Posts Tagged ‘hawthorn’

Autumn Recipes: Hedgerow Jelly

September is only just upon us and in Glasgow it feels resolutely autumnal already. A quick walk in the park today turned up plenty of Rowan, ripening Hawthorn and Bramble and some fantastic polypore mushrooms (great cooked with garlic on toast). I also finally found my local Yarrow supply which has been hiding all year and is just perfect to dry right now – fully in flower with great, fluffy-spiked leaves.Autumn FruitsAs it’s a Sunday, it was the ideal time for a trip to the country park and Finlaystone was full of stinky herbal delights – Figwort and Wood Betony were both in acrid abundance. I also added a large haul of windfall apples from a secret location off the Hillington industrial estate – thankfully my kind runner friends keep a look-out for interesting trees whilst they’re pacing the pavements and pointed me in the right direction.

One down side is that the Elderberries are taking their time this year – I managed to snaffle about a dozen berries on my way back from the shops, but the rest have a good couple of weeks before they’re ready. In the meantime, a very vague Autumnal recipe to use now or at least soon…

Hedgerow Jelly

Stuff you find in hedges, in a condiment – it’s important to get plenty of pectin in to set the jelly so make sure to have loads of crab apples, about the same weight as the total of the rest of your hedgerow fruits.

First of all, collect some rosehips, brambles, rowan berries, plums (other recipes says sloes, you are mad to use the rare Glasgow sloes for anything other than gin) and plenty of crab apples.

  •     Chop everything up a bit and put it in a pan with just enough water to cover the fruit
  •     Simmer until it’s a juicy mess
  •     Strain through a jelly bag and leave overnight
  •     Put the juice in a pan and heat
  •     When hot, add sugar (500g for every 600ml of juice), dissolve and keep heating
  •     Boil until it sets – test for this after 10 minutes, then at 5 minute intervals
  •     Pour in to sterilised containers

Eat during the year with meat, cheese and in sandwiches.

Things to consider:

  •    You can use cooking apples instead of crab apples
  •    If you squeeze the jelly bag too much the final result will be cloudy, but there will be more of it.
  •    The easiest way to find the “setting point” is to pour a little bit of the mixture on to a fridge-cold plate or saucer. Then let it cool and push your finger through – if the surface wrinkles, you are at the setting point. If not, keep boiling for another 5 minutes and try again.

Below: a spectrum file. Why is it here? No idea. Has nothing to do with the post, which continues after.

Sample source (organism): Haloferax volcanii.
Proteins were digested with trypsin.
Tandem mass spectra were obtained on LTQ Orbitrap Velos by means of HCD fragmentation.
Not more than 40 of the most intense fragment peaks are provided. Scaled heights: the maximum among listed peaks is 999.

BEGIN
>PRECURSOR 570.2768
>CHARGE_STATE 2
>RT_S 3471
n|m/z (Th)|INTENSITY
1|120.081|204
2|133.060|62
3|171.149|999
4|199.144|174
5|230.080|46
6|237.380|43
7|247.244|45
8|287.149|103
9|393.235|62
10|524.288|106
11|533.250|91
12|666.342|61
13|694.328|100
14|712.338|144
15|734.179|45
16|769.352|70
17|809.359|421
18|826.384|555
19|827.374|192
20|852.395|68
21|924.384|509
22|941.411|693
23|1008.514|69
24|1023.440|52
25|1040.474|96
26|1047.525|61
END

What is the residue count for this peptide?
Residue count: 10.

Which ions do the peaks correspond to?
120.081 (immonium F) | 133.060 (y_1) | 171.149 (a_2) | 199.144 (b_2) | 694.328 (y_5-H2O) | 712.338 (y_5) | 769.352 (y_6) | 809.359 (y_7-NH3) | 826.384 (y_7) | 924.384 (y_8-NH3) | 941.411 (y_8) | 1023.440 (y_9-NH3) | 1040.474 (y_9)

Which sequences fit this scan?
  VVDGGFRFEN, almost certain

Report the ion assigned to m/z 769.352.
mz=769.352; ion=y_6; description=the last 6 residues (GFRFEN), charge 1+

I can also heartily recommend the Haw-Sin sauce recipe to use your Hawthorn berries when they ripen.



Spring Herb Recipes

Some quick recipes as Spring will come eventually… These are begged, borrowed and stolen from all over the place – including earlier in this blog and I’m pretty sure from the inimitable Richard Mabey’s Food for Free. I’ve tried them all out many times and they work consistently. Who knows where the originals came from many moons ago –  apologies in advance to anyone who sees one of these as their own – greatest form of flattery, etc, etc.

I will be using these recipes and others as part of my indoctrination of members of the public in to the wonderful world of Spring Cleansing Herbs on Thursday 4th April at Woodland Herbs in Glasgow – though the juicing may be a challenge if the plants don’t get much juicier in this cold weather.

Nettle Pesto

Wilt 2 large handfuls Nettle tops for a few minutes in a small amount of boiling water in a covered pot over gentle heat. Quickly strain the nettles to retain their flavour – reserving the water to drink warm later.

Lightly toast a scant handful of pine nuts (about 50g) in a dry pan. Remove and place in a large bowl / food processor with 50g grated parmesan, juice of half a lemon and the wilted Nettles.

Blend all together using food processor or stick blender.

For garlic you can add 2/3 cloves crushed garlic or 4-6 finely chopped leaves of Wild Garlic or a small handful of finely chopped leaves of Garlic Mustard.

Add salt and pepper to taste and olive oil to get your preferred consistency.

Use in pasta, on salads, with cheese on toast…

Don’t forget to drink the nettle water – it’s very rich in minerals.

Variation: Wild Garlic Pesto – instead of Nettles, use lots of Wild Garlic and more oil – chop everything finely rather than using a blender


Spring Green Salad

Salad Dressing: 1 part Vinegar; 2 parts Oil; salt & pepper to taste

Herb Oil: add aromatic herbs – Rosemary / Thyme – to oil; warm in bain marie for 2 hours or leave on sunny windowsill for 2 weeks; strain and retain liquid

     Garlic Vinegar: combine Garlic and aromatic herbs with Cider Vinegar; leave to soak for 2 weeks in a covered container; strain and retain liquid

Mix dressing and add to assorted spring greens: Dandelion leaf; Hawthorn tops; Chickweed

Variation: Hawthorn & Beetroot salad – combine Hawthorn tops and chopped pre-cooked Beetroot, drizzle with salad dressing


Nettle Soup

Cook 1 chopped onion in a little oil, add 2 large handfuls of Nettle tops; 1 litre of stock; 1 chopped potato and 1 chopped carrot, simmer until potato is cooked (15-20mins). Blend soup, season with salt & pepper and finish with crème fraiche.